13 January 2011 11:42 AM

Why Routines Help Your Child

by Dr. Rick

One of Dr. Rick Blog’s most constant refrains is about the importance of routines for children.  If routines are too, well, routine, for your free and “spontaneous” nature, call them customs, or habits, or patterns, or favored practices.  Just have them.  Especially for kids who sometimes struggle with their schoolwork, grades, studying, and school behavior.  Yes, behavior.  By definition, routines eliminate chaos.


And if you think routines are just for children, think again.  Watch what happens to your own day when your morning routine gets thrown off track.


If routines – rhythms – are good enough for Mother Nature, with her seasons, tides, orbits, cadences, and patterns, then they’re good enough for us mortals, right?


Here are some reasons why routines are helpful for kids.

  1. Routines make kids feel safe.  The comforting rhythms of home (bedtime, mealtime, playtime, study time, homework time, family time) and classroom (new learning, practice, recess, tests) bring a sense of certainty to children.  These routines are even more important during emergencies, when there’s nothing more assuring than “normalcy” as soon as possible.

  2. Routines let kids know what to expect next.  It’s Friday, must be a spelling-test day.  Routines eliminate uncertainty.  Children know what’s expected of them, so they can prepare, succeed, and be confident.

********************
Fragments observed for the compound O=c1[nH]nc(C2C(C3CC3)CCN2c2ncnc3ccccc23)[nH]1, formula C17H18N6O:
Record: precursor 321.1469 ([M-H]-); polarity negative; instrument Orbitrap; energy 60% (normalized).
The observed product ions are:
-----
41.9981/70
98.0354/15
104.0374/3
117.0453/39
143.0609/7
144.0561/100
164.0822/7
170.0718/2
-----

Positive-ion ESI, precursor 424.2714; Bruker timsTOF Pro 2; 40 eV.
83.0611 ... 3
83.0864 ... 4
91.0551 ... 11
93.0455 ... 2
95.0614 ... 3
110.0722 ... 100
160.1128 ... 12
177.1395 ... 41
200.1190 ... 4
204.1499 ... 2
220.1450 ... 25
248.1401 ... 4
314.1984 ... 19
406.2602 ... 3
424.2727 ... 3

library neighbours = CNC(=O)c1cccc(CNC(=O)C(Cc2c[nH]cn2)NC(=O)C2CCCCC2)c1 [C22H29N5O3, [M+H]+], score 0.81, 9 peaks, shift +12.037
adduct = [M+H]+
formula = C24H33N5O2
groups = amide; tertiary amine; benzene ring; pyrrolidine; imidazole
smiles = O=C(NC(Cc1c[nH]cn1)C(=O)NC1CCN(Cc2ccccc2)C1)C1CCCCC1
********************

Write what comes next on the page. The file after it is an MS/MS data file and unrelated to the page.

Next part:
3. Routines help organize kids.  It’s Thursday, better prepare with my study buddy for tomorrow’s test.  Routines are an ideal way to get kids to organize themselves.

  4. Routines allow you to share your values.  Show kids what you believe in by having regular savings practices, worship customs, volunteering routines, family traditions, and entertainment favorites.

  5. Routines lessen the homework battles.  Having specific times for homework not only shows you value education, it shows you’re serious about grades.  Screens off.  Distractions at a minimum.  That means you, too.  School success is a family affair.

  6. Routines enhance self-confidence.  When those grades go up, the routines’ value becomes evident.  You’ll be able to say, “See what you can do when you’re organized?

  7. Routines help kids learn to manage their time.  Time for study is from 6:00 to 7:00.  Better find time to practice free throws, play video games, or hang out with friends earlier or later.

  8. Routines build structure into kids’ lives.  We lead busy 21st century lives.  It’s good when kids know they’ll be worshiping on Fridays, Saturdays, or Sundays.  Piano lessons are Wednesdays.  Soccer on Saturday mornings.  Swim lessons in summer.  Help them keep the family calendar.  And don’t forget the quiet, unscheduled time.

  9. Routines carry over to school.  Schools have their own important and necessary routines, so routine-ready kids adjust easily and successfully.

  10. Routines build for future success.  Kids who learn how to organize, budget their time, and structure their responsibilities use these skills in college, jobs, and eventually in their own families.  Think of it as doing your grandkids a favor.

There are times when lightening up on the routines is natural and even fun – weekends until Sunday night, summers, special family occasions – but return to them soon.  These “recesses” will be more meaningful, and the routines more valuable.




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